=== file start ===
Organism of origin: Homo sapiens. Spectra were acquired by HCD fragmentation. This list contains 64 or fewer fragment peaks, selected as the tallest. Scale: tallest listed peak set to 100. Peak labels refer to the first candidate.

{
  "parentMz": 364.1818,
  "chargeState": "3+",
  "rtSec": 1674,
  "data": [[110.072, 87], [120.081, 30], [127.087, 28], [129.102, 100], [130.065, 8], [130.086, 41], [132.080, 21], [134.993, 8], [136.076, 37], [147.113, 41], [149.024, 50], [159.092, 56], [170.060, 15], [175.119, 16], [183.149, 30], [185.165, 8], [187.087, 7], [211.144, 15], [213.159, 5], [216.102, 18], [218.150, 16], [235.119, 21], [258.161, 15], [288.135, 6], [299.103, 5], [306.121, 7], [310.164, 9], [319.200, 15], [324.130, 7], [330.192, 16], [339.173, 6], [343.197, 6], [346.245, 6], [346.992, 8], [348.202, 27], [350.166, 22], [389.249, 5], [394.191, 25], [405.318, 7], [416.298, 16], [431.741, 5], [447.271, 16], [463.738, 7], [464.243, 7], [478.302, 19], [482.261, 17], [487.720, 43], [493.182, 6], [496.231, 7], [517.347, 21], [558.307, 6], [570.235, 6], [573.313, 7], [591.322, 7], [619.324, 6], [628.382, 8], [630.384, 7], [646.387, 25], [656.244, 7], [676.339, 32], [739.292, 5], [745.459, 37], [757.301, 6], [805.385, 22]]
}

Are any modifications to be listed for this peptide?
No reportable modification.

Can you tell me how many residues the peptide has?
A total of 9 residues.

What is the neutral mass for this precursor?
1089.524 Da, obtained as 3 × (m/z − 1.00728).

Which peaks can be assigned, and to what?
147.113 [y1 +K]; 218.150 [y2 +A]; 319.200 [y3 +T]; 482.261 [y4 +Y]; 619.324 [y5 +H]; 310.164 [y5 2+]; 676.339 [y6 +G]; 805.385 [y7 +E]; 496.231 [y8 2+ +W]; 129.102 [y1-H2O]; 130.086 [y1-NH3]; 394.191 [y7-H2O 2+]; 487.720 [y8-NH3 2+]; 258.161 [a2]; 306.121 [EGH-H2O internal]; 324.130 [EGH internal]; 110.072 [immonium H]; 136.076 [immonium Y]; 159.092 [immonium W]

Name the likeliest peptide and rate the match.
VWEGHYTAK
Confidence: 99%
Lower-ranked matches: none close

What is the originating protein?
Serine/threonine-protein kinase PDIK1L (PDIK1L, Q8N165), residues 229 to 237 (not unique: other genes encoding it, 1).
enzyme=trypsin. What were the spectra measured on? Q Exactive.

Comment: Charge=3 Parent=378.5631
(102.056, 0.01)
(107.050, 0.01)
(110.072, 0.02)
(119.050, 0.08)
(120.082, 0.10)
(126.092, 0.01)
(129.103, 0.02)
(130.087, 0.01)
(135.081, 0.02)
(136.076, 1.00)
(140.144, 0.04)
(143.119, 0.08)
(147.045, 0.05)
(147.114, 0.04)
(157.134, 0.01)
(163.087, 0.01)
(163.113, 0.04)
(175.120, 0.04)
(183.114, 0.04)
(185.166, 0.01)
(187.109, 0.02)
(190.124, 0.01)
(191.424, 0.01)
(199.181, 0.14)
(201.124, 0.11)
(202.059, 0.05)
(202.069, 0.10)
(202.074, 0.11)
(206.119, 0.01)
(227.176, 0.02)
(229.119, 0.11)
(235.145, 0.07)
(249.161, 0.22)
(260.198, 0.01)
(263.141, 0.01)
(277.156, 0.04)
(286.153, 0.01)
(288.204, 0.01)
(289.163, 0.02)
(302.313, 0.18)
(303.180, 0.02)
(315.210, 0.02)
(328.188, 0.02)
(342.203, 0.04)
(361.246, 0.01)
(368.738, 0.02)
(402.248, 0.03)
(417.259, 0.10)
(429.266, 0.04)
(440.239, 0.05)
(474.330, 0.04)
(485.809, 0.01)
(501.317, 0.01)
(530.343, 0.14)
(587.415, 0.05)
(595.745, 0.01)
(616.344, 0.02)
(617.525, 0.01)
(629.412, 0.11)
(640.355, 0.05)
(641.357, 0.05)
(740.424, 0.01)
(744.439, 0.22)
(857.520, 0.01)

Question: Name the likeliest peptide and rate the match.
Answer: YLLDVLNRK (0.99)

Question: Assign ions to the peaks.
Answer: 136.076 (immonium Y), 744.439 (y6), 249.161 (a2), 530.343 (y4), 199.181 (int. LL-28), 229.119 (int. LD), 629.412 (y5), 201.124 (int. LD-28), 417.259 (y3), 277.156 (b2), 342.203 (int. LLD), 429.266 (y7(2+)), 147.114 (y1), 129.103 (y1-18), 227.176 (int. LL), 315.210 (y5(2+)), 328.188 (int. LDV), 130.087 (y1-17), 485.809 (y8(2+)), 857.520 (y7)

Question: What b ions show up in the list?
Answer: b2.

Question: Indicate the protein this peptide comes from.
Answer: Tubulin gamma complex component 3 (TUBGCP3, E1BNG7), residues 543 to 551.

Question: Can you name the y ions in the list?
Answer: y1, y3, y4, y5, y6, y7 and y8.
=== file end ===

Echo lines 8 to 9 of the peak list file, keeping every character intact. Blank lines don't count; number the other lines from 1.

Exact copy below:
Are any modifications to be listed for this peptide?
No reportable modification.